Workers at AstroTech prepare the TDRS-K satellite for its scheduled launch Jan. 30. / Malcolm Denemark, Florida Today
CAPE CANAVERAL, Fla. - A powerful Atlas V rocket rolled out to its launch pad Tuesday amid final preparations for the launch of a NASA communications satellite.
The 192-foot-tall United Launch Alliance rocket is scheduled to blast off at 8:48 p.m. EST Wednesday from Launch Complex 41 at Cape Canaveral Air Force Station. The launch window extends through 9:28 p.m., about the time forecasters think what is expected to be a clear day will turn into a cloudy night.
Launch managers will be keeping close tabs. Thick, electrically charged clouds are expected in advance of an approaching cold front. Rockets launching through cumulus clouds could trigger destructive bolts of lightning in flight.
Launch weather officer Joel Tumbiolo of the Air Force 45th Space Wing said he sees a 40% chance that conditions could force a launch delay.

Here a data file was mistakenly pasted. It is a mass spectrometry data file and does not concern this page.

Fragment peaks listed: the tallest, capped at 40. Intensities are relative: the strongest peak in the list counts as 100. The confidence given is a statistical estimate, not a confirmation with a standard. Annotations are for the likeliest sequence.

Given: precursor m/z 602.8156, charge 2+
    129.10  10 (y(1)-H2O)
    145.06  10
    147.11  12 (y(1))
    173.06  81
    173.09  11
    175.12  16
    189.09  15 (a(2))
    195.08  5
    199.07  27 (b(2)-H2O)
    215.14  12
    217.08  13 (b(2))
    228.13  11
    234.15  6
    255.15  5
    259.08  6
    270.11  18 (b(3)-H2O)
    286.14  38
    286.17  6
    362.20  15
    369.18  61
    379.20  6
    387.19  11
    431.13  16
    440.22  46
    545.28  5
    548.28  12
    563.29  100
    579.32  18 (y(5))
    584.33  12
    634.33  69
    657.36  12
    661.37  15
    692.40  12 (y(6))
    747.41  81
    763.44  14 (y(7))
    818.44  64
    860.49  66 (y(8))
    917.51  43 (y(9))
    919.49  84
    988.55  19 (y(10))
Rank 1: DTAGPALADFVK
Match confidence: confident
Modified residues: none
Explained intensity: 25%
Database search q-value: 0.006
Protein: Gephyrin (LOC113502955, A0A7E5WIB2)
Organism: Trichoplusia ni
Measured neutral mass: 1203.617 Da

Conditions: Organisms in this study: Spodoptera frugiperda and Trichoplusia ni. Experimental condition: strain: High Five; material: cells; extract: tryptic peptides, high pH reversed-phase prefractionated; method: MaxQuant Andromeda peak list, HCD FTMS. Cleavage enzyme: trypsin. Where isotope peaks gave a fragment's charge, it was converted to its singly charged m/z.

"We're going to be tracking the cold front. Hopefully things go as scheduled and we'll be able to beat the front through. But again, that's the thing we're going to be tracking throughout the day Wednesday into Wednesday night," Tumbiolo said.
Mounted atop the Atlas V is a NASA Tracking and Data Relay Satellite. The Boeing-built spacecraft will relay voice communications and data between the International Space Station and ground stations on Earth.
Many other NASA spacecraft, including the Hubble Space Telescope, also use these satellites; U.S. Department of Defense satellites also employ the technology.
Ten NASA Tracking and Data Relay Satellites have been launched since 1983. Seven of those still are operating in orbit. One was lost in the 1986 Challenger accident, which occurred 27 years ago this week.
The one on the launch pad will be the first launched since 2002.
"It's definitely an adrenaline rush," said Jennifer Harp, a systems test engineer with United Launch Alliance. "It definitely is a nervous excitement, and everybody else in the room is feeling the same thing." Her father is a control systems engineer who works for United Launch Alliance in Denver.
On Tuesday, the 23-year-old supervised technicians as they routed 26,000 gallons of Rocket Propellant-1 fuel into the Atlas V rocket.
If the launch is delayed Wednesday, the weather is expected to worsen. Gusty ground winds would be a concern. He sees a 60% chance conditions would prohibit a launch Thursday.
MAP: Cape Canaveral Air Force Station, site of Atlas V rocket launch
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